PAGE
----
I entirely agree that length is not an indication of complexity in spelling terms. Many children in my class spell words like 'magnificent' correctly, because they are regular, but may then slip up when spelling 'one' or 'two'.

CMOTDibbler Sun 18-Nov-12 09:43:47

We have sentences for spelling, which do actually seem to be a better technique than single words for ensuring contextual correctness

mrz Sun 18-Nov-12 09:37:15

now I can understand there, their and they're as they all sound the same (pretty pointless learning the spelling out of context IMHO) and then it looks as if the teacher decided to go with the contraction for are and add we're and added there's to make up the numbers.

better than last week which was:

they're
their
there
there's
we're

mrz Sun 18-Nov-12 08:26:30

I can sort of work out the suddenly, stopped and appeared link (Y2 learn suffixes) but how different and through fit I'm not sure.

DD1's spelling for next week is:

suddenly
stopped
different
through
appeared

mrz Sun 18-Nov-12 08:12:29

Masha where do you get your misinformation from?

Mashabell Sun 18-Nov-12 08:05:14

In the early school years teachers generally try to teach the basic English spelling patterns first, i.e. words which use the main spelling patterns:
/a/ - |cat|,
/a-e/ - |plate, plain, play|,
/ar/ - |car|,
/air/ - |care|,
/au/ - |sauce, saw|,
/b/ - |bed|,
/ch/ - |chat, catch|,
/d/ - |dog|,
/e/ - |end|,
/ee/ - |eat, funny|,
/er/ -|herb|,
/f/ - |fish|,
/g/ - |garden|,
/h/ - |house|,
/i/ - |ink|,
/i -e/ -|bite, by|,
/j/ - |jug, bridge, oblige|,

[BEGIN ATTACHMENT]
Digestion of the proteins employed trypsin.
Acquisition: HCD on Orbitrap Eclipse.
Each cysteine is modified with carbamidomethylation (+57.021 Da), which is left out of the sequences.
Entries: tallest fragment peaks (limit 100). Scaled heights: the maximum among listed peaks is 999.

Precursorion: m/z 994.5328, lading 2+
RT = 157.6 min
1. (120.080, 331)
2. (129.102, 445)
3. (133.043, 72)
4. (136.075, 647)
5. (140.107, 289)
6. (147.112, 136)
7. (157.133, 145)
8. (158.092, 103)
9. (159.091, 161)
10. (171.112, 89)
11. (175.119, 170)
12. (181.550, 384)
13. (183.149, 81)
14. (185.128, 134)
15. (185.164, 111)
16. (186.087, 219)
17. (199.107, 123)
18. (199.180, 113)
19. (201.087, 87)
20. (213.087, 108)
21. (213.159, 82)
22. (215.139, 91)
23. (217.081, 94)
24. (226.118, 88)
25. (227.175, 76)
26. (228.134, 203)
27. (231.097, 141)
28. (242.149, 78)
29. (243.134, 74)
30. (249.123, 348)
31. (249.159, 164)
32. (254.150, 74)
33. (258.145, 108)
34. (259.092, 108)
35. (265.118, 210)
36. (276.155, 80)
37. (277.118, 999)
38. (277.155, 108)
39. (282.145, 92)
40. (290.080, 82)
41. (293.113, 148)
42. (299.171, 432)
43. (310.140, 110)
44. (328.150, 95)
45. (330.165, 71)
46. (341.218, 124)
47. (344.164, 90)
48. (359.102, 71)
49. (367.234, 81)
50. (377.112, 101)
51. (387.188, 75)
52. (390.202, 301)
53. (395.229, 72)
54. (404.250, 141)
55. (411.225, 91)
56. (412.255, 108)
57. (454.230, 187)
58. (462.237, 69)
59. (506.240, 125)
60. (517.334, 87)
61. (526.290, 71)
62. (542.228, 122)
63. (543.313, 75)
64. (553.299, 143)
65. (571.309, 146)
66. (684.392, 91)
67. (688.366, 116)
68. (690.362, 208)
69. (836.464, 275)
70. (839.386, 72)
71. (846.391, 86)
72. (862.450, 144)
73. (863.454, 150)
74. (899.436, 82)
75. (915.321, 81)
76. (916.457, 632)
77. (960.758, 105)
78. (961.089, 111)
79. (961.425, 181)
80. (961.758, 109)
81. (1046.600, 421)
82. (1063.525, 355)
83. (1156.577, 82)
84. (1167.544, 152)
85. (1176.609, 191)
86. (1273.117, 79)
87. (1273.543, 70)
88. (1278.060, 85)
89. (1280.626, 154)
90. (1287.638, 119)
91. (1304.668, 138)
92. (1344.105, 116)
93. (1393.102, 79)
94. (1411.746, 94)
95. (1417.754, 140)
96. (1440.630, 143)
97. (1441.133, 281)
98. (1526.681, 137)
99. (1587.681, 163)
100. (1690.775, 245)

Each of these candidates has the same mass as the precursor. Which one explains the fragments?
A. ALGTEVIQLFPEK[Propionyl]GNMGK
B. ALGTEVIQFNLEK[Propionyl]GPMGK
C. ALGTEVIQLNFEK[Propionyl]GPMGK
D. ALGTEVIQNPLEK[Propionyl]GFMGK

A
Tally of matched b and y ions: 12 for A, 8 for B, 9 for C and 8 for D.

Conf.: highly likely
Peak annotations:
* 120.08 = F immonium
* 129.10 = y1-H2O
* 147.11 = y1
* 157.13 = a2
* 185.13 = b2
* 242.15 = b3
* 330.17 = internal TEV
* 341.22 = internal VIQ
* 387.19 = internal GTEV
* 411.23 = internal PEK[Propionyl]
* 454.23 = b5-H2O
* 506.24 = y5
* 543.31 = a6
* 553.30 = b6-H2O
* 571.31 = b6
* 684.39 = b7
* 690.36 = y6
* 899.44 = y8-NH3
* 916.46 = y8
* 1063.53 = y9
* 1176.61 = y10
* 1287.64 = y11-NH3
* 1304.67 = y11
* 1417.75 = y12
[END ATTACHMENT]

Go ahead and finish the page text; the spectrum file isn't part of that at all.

/k/ - |cat/ot/ut, c/l/ram, comic, pick, kite/kept, seek, risk, quick, fix|,
/l/ - |lips|,
/m/ - |man|,
/n/ - |nose|,
/ng/ - |ring|,
/o/ - |on, want, quarrel|,
/o-e/ -|bone, old, so|,
/oi/ - |coin, toy|,
/oo/ -|food|,
/oo/ -|good|,
/or/ - |order, wart, quarter, more|,
/ou/ -|out, now|,
/p/ - |pin|,
/r/ - |rug|,
/s/ - |sun, face, lunacy|,
/sh/ -|shop, station, cautious, facial, musician|,
/t/ - |tap, delicate|,
/th/ - |this|,
/th/ - |thing|,
/u/ - |up|,
/u -e/ -|cube, cue|,
/v/ - |van, ^river, have^|, (cf. bitter, rat, rate)
/w/ -|wind|,
/y -/ - |yes|,
/z/ - |zip, wise|,
/zh/ - |vision, treasure|.

But hundreds of common English words don't use the main spelling patterns for all their sounds, especially not the vowel sounds (any, one, only, friend, said), and so children have to learn to spell many words individually, rather than by pattern or rule.

They are usually taught some of the most common ones first, because they are the ones that children need to use in their own story telling.

Among the 300 most high frequency words listed in Letters and Sounds, the following 135 are all tricky to spell for one or more reasons:

the, he, be, we, me, she,
of, to, was, want, all, call, one, said,
you, by, my, only, come, could, do, down, into, look, now, other, right, some, there, two, when, what, where, which, who, your,
are, have, before, more, were,
been, here, see, their,
another, any, many, saw, water, small, laughed,
bear, great, head, ready, ever, never, every, eyes,
find, friends, giant, I’ll, I’m, key, live, river,
people,
pulled, put, thought, through, were, work, would,
coming, everyone, gone, most, mother,
oh, once, clothes, cold, old, told, grow, how, know, snow, town, window,
book, food, good, room, school, soon, too, took, door,
feet, green, keep, need, queen, sleep, three, tree, trees, each, eat, sea, tea, please, even, these,
I, I’ve, cried, night, right, by, fly, my,
after, asked, can’t, fast, last, plants, animals, dragon, magic.

They tend to get sent home for learning in various small groups.
Masha Bell